The Piano Man

While my mom found sanctuary and peace in the little Catholic mission church of my hometown, amid statues, stained-glass, incense, and the quiet darkness surrounding a veiled tabernacle near a tiny flame symbolizing the light of Christ, my dad found energy, life, comfort, and motivation in local pubs.  During the forty years that I knew him, he was in the beer business: distributor, warehouse manager, bar manager, or bar owner.  His friends there had names like Schmitty Schmitt, Rink Rinkenbaugh, Rusty, Dub, Tilly, and a guy we, kids, called the Piano Man.  We didn’t know his name.  He rarely spoke, but let his music do the talking.

These characters and other regulars in his smoke-filled, alcohol-reeking, fun-loving, problem-clouded reality reflect those of Billy Joel’s song: a real estate novelist who never had time for a wife, a waitress practicing politics, Davy who’s still in the Navy, John at the bar who yearns to break out and make it big, and the old man next to him who makes love to his tonic and gin while reminiscing about sad and sweet songs of the past.  The piano man notes that they’re all sharing a glass they call loneliness ‘cuz it’s better than drinking alone.  My dad’s haven was quite a contrast to my mom’s.  She never drank alcohol or smoked and, after the chaos of bringing eleven children into the world, caring for us from infancy to childhood to adulthood, she preferred being alone—and loved being alone in God’s soothing presence.  I don’t think she was ever lonely. 

People are drawn to different sanctuaries of hope at various times along this pilgrim journey: for some it is the solitude of an empty church, for others the social life of public houses amidst singing and laughter, even if below the surface there is sadness and tearful longing.  For some it is the beauty of God’s magnificent cathedral of creation in the majesty of nature’s mountains, lakes, meadows, forests, or ocean shores; for others it is the church of the streets where we can transform our faith into action by helping those in need, sometimes dire and desperate need.  The piano man, like the lord of the dance, entices us to engage when and how the rhythm sinks into us, reminding us that we’re never alone.

In the presence of no one else or with others, it is worthwhile to assess who we are in relationship to God and in relationship to family, friends, and strangers.  It is a good spiritual exercise to recognize what motivates and energizes us as well as what drains or diminishes us.  Such reflection will help us understand how we are called by God to benefit our surroundings.  My mom and dad provided me and my siblings a balance: I am inspired by sights, sounds, smells, touch, taste, and mystical senses of both the party atmosphere and the empty chapel.  I wonder what balance you seek and to what settings you feel drawn at this stage of your journey.  As our church opens herself to the voice of the Holy Spirit through synodality, like the piano man, our Blessed Sanctifier puts us in the mood for a melody of grace to pursue a closer walk with the Lord and make the world around us a little better place for those we encounter.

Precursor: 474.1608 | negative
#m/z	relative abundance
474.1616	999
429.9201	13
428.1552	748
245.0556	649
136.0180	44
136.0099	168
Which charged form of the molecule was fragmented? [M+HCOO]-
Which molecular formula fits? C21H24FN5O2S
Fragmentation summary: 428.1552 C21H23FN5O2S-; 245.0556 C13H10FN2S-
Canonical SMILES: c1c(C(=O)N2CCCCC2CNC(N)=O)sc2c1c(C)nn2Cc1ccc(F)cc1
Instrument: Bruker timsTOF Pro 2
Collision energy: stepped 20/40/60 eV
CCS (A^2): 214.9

10 thoughts on “The Piano Man

  1. I continue to enjoy your weekly reflections. Thank you for sharing your gifts with us. Thinking of you and saying prayers for you during this huge transition.


  2. Father Don we are nourished and inspired by your profound insights and absolute holiness. Our prayer is to incorporate those very things into our daily life. With admiration. Carolyn and Bob


  3. Father Don as usual you’re writing spoke to my heart. What you said about the magnificent cathedral of God’s creation spoke directly to me. Being out away from people and only with the natural world is where I feel nourished , supported and closest to God.
    Thank You!


  4. Richmond MO. If my memory is correct Richmond is that little town. Taught a year in Richmond. I thought I was going to be teaching good fArm kids raised and working in a farm. They were anything but. I remember the day the feds or someone came and did a drug raid. They had all the adults lined up from to of hill to the bottom. Many were parents of kids I taught. The 2 principals were not much better. That was my worst experience of teaching Don. Thank goodness that was long after you were gone Anyway I can’t tell you how excited I am for you to be coming to area. I was on staff at STLFseveral years ago and helped close the school. Took a long break fromCatholic church and found St James down the road. Good but we need help as does St Therese. Hoping you can help us out and more importantly hoping st James realizes they need help and can be open to all that is out there. Take care. You are in my thoughts and prayers as I know how hard it must be for you to move on And thanks so much for who you are and for not mencing any words Hang in there

    Joni Dugan


  5. A word of gratitude for your time served at St. Charles. You encouraged and energized the parish,
    both the school and all those without direct connection to the school, to get back on track and
    actually put their religion into action. You guided us through the dark days of Covid. For the
    first time in years, I left mass not only hearing gospel readings but hearing your message in words
    that reflected those religious readings. You actually resusitated my lifeless Catholic faith to create
    a desire to live out my senior years, renewed with vitality, energy, purpose, and a desire to share love
    to the people I daily encounter.
    I know you welcome the challenges ahead and you will have much more success in the important
    work you do bringing to life the word of our Lord. Thanks, Father Don.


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